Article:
feel good by sharing it with us. Send it to firstname.lastname@example.org and we may
publish it here.
8) Wanted ads. Can you help?
Here are the latest wanted ads from the TIAS Exchange. Can
you help someone out? To place an ad of your own take a look at:
WANTED: Wanted - Magazines, Postcards, Comics, Old Sports Items
Looking for something? Place a "Wanted" ad in this newsletter. Over
248,000 subscribers. It's easy, go to:
9) A Vintage Recipe
In this issue, we are going to Run the Pizza tips from Andrew Fenn
in Australia and one more response to the cooking rabbit controversy.
In the next issue we'll get into the recipe for German dumplings.
PIZZA TIPS From Andrew Fenn....
I have six basic tips to ensure a successful pizza, as well as a dough
recipe for the base:
1 - Heat you oven as hot as it will go for at least an hour before you need
it. And use the lowest shelf - unless of course you have an oven that has
a radiator coil at the bottom - you want the top of the oven to be the
hottest, but if you use such an oven the middle or slightly lower is fine.
2 - Invest in a good pizza stone and preheat it at the same time you heat
the oven - biscuit/cookie trays are no good as they lose the heat too
quickly and your pizza can go soggy plus they have a huge risk of
sticking. I got mine for Xmas and it has taken pride of place in my oven
since then, even though where I am the usual Christmas temperature is
37C (nearly 100F) - and heating the house out is a minor catch on the
road to success!
3 - Use a thick tomato base as if its runny or has a lot of watery chunks,
it (at worst) will make your pizza soggy. Lets not mention that it will
caramelise and ruin not only your oven and stone, but make the pizza
stick like wallpaper and smoke out the kitchen. If using just tinned tomatoes,
let them drain in a sieve first.
Use any vegetables or toppings you desire or have access to - my last
one was using summer garden vegetables at my parents house - sun
ripened capsicums from plants grown two years ago and forgotten about
(they grow the size of an egg and have very few seeds - unlike the first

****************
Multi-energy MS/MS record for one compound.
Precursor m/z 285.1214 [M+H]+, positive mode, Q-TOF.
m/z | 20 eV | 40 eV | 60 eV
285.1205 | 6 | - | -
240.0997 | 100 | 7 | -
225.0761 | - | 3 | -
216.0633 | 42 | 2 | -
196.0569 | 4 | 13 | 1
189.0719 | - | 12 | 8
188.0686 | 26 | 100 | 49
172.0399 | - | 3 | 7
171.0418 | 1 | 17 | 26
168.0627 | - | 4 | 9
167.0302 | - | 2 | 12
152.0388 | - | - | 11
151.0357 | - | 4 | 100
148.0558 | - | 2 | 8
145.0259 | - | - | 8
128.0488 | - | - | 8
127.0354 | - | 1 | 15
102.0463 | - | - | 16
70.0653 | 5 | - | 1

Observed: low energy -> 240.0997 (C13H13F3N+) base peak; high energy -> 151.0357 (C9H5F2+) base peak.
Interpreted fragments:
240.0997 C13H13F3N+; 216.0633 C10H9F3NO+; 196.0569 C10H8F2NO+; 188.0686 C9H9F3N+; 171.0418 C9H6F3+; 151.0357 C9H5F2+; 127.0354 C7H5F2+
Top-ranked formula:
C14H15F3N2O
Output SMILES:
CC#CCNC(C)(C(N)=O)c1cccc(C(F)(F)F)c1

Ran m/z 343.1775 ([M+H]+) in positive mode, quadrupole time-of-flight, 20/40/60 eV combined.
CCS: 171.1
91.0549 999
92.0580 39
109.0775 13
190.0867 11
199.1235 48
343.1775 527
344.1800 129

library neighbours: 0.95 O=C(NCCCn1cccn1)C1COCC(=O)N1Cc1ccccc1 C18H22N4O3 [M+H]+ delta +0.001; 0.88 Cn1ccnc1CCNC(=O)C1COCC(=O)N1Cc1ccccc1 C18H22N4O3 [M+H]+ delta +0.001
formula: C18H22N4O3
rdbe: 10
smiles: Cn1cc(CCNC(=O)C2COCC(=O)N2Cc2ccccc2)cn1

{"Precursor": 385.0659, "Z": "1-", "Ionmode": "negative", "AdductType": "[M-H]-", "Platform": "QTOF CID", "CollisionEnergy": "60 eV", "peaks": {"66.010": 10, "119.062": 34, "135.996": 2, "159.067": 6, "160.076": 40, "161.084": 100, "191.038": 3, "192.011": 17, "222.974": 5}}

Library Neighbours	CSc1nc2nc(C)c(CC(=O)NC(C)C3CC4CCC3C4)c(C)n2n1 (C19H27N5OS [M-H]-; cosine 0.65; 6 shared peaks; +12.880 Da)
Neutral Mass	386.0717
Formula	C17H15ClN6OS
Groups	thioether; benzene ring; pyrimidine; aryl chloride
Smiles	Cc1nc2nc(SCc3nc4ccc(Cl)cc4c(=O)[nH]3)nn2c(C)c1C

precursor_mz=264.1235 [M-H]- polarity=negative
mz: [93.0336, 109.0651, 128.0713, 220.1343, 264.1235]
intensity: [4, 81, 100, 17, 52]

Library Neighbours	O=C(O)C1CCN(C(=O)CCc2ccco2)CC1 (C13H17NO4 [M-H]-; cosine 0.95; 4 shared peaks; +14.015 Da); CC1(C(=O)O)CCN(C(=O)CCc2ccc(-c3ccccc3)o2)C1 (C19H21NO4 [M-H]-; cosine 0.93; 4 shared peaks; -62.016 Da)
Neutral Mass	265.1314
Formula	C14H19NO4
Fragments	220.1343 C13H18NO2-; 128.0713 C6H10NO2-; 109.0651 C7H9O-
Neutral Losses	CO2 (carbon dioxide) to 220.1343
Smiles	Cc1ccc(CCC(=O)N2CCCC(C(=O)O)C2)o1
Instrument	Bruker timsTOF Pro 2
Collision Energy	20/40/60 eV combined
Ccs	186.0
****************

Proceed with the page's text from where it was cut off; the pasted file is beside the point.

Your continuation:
year crops), wild cherry tomatoes the size of walnuts growing under
hibiscus, garlic, thyme and sage that grow in roses (I'm sure someone
out there can advise me the wisdom in putting them there but to me this
little gem is obviously missing). But a winter vegetable pizza with some
spicy toppings is up there in the wonderful section if done well.
4 - Use Polenta (my choice), Bran or other coarse meals to liberally dust
your plate, peel or plastic placemat while it proves (I use a excellent
highly glazed stone tile my Mother "rescued" from a skip bin from the
neighbours as they are building - Yes, she is a collector!) But I would not
recommend a tile in winter as it is too cold and will take the life from the
yeast. Don't use flour to dust the peel as it tends to make a thick, dry
cakey and powdery layer on the base that is not in the wonderful section
at all. The coarse meal makes the base go lovely and crisp. When its
proved (about 10 minutes in good weather), slide the pizza on the stone
while shaking it ever so slightly. A low angle will stretch the pizza, and a
high angle will make a mess, so a good smooth movement works best.
5 - Cover the pizza evenly and use a good tasty melting cheese that you
like - I was not at all tempted to use some expensive mozzarella that was
a highly suspect colour and instead used ordinary parmesan and
cheddar which was just as good, but if you have access to it, those giant
pearls of bocconcini or mozzarella are a treat.
6 - Should the nightmare happen and the pizza sticks on the plate on